Tuesday, January 6, 2009

More on Epiphany and Christmastide

In the revision of the Roman Missal after Vatican II, Epiphany remains a fixed feast and falls on 6 January in many countries (like Italy). In other countries (like the U.S.) it falls on the first Sunday after 1 January, the Feast of the Holy Family being observed the Sunday following the Nativity.

The liturgical season of Christmas ends with the feast of the Baptism of the Lord, which is observed on the Sunday following Epiphany. When observed in the "efficient" way, in years when Epiphany falls on 7 or 8 January, the Baptism of the Lord is celebrated the next day, Monday. When observed on Monday, this feast is not a holy day of obligation. In case you were wondering...

I am not railing or resisting, just observing and joyfully celebrating. I must admit, however, that it does get a bit confusing at times, which I think is one reason, among many, some of which are far more fundamental, that many people lose track and ultimately lose interest.


  1. When I worked at LTP, my fellow editors were liturgists, and this is the sort of thing that they really enjoyed knowing and explaining to others. Observing their pleasure and delight, as I found it difficult to follow, really opened my eyes to the fact that there are many different sorts of people.

  2. Thanks Scott. It was confusing me up there on Sunday, when it was Epiphany, but not Jan. 6th. Now I get it!

  3. Working on the pastoral front lines I am glad that I can explain all this to others, but I also notice their annoyance, whether it comes from an "It's all too complicated" mindset, or a "This seems an inexcusable break with tradition" POV. I guess I would like to see all the exceptions we have sought and been granted here in the U.S. thoroughly reconsidered.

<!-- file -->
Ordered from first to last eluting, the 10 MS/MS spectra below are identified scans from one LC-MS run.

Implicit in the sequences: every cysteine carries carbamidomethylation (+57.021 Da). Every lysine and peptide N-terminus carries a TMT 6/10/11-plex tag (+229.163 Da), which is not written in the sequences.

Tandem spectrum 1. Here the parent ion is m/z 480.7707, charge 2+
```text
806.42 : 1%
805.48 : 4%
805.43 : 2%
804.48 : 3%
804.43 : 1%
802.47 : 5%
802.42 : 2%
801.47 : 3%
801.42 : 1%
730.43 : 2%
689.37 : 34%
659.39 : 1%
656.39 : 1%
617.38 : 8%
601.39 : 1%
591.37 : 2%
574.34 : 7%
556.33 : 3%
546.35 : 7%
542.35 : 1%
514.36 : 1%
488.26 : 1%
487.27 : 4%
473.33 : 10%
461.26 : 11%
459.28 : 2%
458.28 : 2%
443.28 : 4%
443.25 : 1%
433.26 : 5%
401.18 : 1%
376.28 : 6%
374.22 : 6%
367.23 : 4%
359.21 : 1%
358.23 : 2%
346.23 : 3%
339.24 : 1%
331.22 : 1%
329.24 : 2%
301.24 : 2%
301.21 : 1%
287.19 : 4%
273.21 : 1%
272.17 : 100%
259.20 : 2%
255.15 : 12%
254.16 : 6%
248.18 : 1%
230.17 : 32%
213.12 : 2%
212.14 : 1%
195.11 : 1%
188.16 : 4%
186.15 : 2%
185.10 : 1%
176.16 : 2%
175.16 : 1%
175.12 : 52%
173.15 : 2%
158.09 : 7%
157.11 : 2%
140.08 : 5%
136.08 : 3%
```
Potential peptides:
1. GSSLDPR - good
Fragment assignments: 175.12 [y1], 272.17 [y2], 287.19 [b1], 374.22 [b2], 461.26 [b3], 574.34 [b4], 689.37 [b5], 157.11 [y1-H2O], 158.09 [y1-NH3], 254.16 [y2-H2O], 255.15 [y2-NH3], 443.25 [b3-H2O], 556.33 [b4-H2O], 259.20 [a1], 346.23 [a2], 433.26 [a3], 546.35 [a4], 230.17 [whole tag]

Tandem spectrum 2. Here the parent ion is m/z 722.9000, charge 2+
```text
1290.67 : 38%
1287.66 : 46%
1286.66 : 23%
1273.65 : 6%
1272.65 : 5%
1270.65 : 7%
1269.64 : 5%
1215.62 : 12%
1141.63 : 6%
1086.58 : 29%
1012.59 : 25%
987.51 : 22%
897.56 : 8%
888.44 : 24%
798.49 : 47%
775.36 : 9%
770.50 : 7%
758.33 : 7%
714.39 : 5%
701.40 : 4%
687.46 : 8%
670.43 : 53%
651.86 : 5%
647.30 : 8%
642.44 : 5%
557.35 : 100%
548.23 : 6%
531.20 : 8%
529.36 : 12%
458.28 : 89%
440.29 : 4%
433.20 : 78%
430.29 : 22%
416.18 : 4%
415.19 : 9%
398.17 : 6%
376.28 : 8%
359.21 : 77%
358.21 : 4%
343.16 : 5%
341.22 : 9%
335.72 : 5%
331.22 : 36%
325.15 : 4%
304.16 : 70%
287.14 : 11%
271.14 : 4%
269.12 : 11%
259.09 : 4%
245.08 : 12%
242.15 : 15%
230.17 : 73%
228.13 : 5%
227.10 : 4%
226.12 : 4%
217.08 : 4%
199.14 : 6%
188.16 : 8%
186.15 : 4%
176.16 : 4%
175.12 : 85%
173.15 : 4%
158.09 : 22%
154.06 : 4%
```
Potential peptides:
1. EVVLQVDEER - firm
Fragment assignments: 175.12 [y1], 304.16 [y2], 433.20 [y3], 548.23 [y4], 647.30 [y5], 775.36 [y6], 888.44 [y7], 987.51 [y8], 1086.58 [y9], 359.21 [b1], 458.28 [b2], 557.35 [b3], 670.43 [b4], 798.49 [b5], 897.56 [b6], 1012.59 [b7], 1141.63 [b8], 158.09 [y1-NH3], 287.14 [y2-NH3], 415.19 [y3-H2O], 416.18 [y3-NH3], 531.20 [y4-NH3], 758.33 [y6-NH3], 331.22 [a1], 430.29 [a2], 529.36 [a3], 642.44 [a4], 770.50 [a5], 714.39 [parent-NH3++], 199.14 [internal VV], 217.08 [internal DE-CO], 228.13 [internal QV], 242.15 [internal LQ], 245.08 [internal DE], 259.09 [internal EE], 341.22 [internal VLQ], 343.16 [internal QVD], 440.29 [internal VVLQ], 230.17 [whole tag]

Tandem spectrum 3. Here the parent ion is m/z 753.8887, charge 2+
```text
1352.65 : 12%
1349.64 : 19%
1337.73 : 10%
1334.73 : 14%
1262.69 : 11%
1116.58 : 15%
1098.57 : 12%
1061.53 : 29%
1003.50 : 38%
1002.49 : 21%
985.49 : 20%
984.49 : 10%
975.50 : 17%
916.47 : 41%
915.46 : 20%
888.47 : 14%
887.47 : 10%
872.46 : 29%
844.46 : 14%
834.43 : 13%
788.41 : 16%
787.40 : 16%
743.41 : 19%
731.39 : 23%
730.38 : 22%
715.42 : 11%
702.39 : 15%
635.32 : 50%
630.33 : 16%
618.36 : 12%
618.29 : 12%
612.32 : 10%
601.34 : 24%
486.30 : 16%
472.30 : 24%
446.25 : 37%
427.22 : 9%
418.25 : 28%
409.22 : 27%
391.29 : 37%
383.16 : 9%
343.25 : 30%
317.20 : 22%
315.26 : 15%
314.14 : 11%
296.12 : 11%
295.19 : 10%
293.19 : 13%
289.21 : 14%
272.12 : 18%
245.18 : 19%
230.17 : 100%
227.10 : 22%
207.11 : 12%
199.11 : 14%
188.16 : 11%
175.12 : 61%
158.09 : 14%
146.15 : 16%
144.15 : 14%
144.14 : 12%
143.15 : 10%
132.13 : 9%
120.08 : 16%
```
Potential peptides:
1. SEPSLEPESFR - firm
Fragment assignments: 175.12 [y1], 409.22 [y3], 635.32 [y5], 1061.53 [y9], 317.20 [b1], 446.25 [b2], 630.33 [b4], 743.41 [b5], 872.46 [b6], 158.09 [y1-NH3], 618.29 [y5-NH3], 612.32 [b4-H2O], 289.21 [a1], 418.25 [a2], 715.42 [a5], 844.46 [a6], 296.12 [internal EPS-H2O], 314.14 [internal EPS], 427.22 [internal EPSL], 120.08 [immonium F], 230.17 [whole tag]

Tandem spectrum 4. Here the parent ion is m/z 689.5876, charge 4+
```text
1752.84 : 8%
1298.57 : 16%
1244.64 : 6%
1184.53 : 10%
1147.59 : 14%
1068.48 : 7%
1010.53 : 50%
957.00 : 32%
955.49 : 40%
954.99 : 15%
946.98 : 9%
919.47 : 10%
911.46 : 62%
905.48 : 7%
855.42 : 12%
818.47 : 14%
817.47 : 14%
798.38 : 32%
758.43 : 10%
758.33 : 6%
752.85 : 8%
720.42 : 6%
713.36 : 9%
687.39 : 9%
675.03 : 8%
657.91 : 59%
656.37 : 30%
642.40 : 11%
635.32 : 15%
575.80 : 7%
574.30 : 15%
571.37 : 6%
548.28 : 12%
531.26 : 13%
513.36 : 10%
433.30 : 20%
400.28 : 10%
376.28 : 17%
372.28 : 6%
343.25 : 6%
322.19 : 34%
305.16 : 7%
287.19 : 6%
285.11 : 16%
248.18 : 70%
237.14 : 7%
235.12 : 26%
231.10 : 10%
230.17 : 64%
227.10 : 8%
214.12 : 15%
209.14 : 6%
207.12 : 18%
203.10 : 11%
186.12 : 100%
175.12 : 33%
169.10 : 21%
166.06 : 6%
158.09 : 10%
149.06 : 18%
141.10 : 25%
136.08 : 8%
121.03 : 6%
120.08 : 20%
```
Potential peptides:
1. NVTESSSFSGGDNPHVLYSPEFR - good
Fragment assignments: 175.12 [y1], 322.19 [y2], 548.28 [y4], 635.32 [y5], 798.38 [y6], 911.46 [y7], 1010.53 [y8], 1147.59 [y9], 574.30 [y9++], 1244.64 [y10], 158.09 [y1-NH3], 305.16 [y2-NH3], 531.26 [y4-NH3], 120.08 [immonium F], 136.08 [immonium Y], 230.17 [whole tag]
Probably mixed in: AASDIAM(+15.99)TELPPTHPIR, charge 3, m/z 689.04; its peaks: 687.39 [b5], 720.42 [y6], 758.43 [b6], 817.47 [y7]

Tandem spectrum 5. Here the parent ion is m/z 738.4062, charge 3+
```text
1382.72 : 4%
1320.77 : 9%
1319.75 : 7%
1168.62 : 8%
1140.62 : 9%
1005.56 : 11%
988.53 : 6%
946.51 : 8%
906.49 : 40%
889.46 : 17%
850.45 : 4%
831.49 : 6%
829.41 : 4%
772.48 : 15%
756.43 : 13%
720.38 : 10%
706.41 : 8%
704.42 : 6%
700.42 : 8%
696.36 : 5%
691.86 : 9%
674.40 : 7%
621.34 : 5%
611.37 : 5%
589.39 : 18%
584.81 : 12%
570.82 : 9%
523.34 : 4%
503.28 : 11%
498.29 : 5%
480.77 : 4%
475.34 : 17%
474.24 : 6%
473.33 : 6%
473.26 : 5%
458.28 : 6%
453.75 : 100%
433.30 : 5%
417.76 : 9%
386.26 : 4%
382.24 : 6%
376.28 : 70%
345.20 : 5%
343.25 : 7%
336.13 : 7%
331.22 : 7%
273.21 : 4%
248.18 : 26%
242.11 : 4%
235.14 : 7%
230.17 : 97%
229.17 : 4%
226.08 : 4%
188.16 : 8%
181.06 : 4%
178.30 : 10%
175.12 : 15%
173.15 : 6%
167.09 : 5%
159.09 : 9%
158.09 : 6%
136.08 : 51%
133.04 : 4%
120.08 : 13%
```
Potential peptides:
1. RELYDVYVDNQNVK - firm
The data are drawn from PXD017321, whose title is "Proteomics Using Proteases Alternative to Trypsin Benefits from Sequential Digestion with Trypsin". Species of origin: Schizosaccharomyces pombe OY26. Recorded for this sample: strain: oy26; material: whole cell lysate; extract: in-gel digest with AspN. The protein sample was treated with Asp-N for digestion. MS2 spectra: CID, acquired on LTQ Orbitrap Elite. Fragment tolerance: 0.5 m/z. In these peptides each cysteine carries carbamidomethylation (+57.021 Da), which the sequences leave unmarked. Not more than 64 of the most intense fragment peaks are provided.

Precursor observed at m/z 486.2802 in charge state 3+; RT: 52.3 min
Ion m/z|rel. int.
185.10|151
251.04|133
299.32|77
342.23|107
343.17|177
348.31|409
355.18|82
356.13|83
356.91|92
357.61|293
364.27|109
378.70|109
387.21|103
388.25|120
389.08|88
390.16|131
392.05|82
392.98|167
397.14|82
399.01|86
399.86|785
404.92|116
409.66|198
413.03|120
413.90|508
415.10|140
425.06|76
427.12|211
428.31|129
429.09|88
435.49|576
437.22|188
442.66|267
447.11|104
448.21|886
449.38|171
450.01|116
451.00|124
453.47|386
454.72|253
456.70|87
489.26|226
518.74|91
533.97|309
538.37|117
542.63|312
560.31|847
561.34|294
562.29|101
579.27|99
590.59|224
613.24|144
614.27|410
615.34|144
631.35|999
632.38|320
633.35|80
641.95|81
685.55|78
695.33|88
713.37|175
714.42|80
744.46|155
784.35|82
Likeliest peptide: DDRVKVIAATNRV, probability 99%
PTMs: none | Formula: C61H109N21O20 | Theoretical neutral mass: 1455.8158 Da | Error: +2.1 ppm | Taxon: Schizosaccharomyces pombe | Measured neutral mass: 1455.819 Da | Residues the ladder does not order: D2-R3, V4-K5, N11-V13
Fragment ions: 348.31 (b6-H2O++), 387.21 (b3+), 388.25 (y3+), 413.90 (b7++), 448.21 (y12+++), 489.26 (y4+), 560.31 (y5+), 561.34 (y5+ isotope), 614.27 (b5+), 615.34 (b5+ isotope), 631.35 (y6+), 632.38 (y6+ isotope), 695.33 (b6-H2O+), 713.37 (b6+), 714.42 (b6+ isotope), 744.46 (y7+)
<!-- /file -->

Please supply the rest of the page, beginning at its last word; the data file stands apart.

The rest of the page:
I can't claim to be old enough to remember the "old way". Even if I had been raised Catholic, I was born in 1965. I am a staunch supporter of the liturgical reforms and not terribly happy with the new rules about the extraordinary form of the Mass and other rites. I liked JPII's solution, which left it up to the local bishop to determine whether or not there was a pastoral need for the Latin Mass. However, I'd like Epiphany to be Epiphany, Ascension Thursday to be Ascension Thursday, and 1 January to be a holy day, etc. Overall, I realize that is just my opinion. What I wrote about the effects all the liturgical side-stepping has on cultural observances is all too true and unfortunate. I also think that we want something to anchor our lives. Fixed feasts and observances that cause us to pause and reconsider why we do what we do day in and day out, what point or purpose any of it has, do that. I mean just think about how we observe the Baptism of the Lord when Epiphany falls on 7-8 January we observe it on Monday and it is not a holy day of obligation. In the sacred realm I despise this kind of efficiency and see it as an invasion, a triumph of the profane over the sacred.


  4. Tell it like it is, Scott! I've been having a conversation with my friend Paul Z (of the blog called Communio) about how we receive Communion. This stuff is so interesting. In the end, it all comes down to obedience, doesn't it?

  5. As I wrote, when we observe Epiphany is hardly the most important thing and I am only expressing an opinion. Apart from getting our national act together and in sync with the rest of the Church (I would also like 19 March, the Feast of St. Joseph to be a holy day here as it is in most of the world), I am more than fine with communion in the hand. et. al.


A political non-rant

In the wake of yesterday's Helsinki press conference, which, like a lot of my fellow U.S. citizens, as well as many people abroad, left ...